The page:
Version control has become very popular and has amazing benefits, but surprisingly there are many developers writing and creating code without using some type of version control. While not as critical for small projects the relative low barrier to set up a repository makes it the smart choice.
Types of Version Control
Two main competitors exist for version control, Git and SVN. the vast majority of project and companies use one of these two technologies. other systems include mercurial and CVS as well as a plethora of proprietary VCS systems.
1) Version control helps avoid developer collisions
When you have multiple developers working on a project this can greatly speed up the timeline and allows for developers to work on separate functionality. however this can lead to some serious problems when developers work over each other and inadvertently overwrite work. This can lead to some serious hair pulling as developers work to sort through bugs in systems that have been throughly tested. Version control maintains records of each commit with the changes and has overwrite protections requiring merges for conflicting files. while dealing with merge conflicts can be annoying and time consuming they are almost always less time consuming that dealing with an accidental overwrite of code
2) Test driven development
This works great in conjunction with Test Driven Development. Developers can create unit tests and system tests and using them with continuous integration and testing of new code. Gitlab even has a CI/CD built into their software. This helps discover bugs faster, and keeps developers from shipping bad code to their production servers
3) Feature implementation
Version control has branching and tag abilities allowing teams of developers to work on maintenance and at the same time developing new features on separate branches ensuring that master branches remain clean. when using a modular or loosely coupled design pattern developers can avoid the headaches of having new features interfere with existing product environments and new features can be isolated on development environments until QC is complete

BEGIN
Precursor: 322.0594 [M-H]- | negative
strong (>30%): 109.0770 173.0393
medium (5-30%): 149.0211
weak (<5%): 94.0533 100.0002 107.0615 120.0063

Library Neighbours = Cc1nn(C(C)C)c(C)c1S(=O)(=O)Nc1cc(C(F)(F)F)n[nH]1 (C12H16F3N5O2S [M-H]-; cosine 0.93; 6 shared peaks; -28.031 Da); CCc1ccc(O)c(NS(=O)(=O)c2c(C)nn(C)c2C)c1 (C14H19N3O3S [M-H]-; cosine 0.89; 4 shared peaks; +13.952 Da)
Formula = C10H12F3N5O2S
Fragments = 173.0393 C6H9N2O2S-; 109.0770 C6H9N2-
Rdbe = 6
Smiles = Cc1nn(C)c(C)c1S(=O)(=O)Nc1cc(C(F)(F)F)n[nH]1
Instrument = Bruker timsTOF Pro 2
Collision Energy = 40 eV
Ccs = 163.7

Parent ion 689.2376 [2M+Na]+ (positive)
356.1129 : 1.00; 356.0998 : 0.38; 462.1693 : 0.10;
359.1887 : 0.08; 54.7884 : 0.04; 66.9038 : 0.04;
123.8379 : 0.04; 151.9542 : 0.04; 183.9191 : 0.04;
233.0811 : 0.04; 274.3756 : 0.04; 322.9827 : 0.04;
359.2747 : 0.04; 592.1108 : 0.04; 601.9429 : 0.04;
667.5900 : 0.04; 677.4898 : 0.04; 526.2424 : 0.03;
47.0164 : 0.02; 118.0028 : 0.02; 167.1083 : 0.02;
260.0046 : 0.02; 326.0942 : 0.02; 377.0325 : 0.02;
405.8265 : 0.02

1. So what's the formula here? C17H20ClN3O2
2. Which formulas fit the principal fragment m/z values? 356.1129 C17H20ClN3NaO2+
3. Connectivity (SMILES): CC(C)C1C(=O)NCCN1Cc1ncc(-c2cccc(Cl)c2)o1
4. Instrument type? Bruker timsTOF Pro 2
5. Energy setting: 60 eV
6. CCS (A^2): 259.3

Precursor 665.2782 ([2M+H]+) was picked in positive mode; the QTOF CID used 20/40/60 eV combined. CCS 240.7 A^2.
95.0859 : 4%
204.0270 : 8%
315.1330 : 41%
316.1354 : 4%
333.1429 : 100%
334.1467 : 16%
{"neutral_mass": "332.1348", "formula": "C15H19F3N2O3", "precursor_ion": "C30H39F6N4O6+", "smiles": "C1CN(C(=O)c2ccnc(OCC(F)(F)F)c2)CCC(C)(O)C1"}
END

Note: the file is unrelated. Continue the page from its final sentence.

4) Reverting code
This is one of the greatest assets of any version control system. code can be recovered all the way back to the start of the project. in the event of a corruption of data or need to look back at older code you can easily do so with a version control systems. I use this functionality all the time when I program. I test out a methodology, it goes wrong or interferes with something else I wrote, I can revert it back to a stable copy. When someone pushes code into production and there are bugs or features included that are not ready for release you can easily revert the system back without having to dump the entire environment. Back in the old school days people had to resort to backups, now this is not the case
Version control allows you to comment on everything you do. as a good programming practice you should always put comments in your code, but this takes it a step further. each commit is timestamped and allows you to see what you were working on and the list of files you touched. this allows you to retrieve a good history of a project, or find out who touched what and why. I use this functionality any time I am working with a team as a technical lead, or just want clarification from a team mate. It is an indispensable tool when used correctly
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This post was written by cgaffney